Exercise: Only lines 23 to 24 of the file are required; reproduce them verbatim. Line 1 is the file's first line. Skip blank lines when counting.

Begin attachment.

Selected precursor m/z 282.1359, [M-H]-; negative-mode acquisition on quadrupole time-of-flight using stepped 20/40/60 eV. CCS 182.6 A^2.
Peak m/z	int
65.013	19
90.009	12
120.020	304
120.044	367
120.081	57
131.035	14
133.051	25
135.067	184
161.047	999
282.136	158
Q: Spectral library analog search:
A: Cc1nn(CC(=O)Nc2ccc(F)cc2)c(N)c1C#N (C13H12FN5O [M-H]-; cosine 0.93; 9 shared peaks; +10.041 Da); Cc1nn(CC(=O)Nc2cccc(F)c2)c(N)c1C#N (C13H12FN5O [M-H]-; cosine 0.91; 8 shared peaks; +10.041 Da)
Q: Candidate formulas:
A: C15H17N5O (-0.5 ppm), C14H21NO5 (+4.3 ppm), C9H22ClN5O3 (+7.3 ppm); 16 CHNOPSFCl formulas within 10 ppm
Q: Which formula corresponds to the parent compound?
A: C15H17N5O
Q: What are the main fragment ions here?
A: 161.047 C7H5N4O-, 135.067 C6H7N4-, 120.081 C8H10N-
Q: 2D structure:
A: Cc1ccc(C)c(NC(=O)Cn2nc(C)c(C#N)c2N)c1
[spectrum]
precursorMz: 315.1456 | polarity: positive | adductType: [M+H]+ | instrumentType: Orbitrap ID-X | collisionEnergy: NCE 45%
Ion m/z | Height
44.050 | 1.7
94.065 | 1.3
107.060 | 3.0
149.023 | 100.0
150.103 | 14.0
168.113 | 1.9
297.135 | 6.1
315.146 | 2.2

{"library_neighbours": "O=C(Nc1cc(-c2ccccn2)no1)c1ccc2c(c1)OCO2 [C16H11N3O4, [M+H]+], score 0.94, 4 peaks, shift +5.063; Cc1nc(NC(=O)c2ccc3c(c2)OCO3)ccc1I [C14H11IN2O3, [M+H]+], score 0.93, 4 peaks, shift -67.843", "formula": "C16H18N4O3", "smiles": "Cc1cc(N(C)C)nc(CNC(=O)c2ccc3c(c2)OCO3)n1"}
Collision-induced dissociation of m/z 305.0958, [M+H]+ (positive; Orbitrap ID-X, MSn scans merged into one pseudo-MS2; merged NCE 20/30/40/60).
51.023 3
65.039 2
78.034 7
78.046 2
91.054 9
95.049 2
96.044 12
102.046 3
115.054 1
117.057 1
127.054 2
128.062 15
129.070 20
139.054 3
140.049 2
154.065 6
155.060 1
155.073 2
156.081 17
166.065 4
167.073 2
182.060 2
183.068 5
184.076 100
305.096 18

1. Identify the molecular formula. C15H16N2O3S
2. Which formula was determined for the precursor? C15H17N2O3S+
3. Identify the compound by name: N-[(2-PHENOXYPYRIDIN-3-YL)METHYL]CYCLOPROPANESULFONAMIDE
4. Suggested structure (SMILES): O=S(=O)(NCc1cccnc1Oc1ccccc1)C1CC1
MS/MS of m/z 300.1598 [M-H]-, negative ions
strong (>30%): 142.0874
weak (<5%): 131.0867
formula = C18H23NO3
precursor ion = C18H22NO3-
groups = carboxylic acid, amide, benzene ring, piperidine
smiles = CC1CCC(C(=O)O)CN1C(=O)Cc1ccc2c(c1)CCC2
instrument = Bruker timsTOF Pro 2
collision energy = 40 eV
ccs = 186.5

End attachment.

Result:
[spectrum]
precursorMz: 315.1456 | polarity: positive | adductType: [M+H]+ | instrumentType: Orbitrap ID-X | collisionEnergy: NCE 45%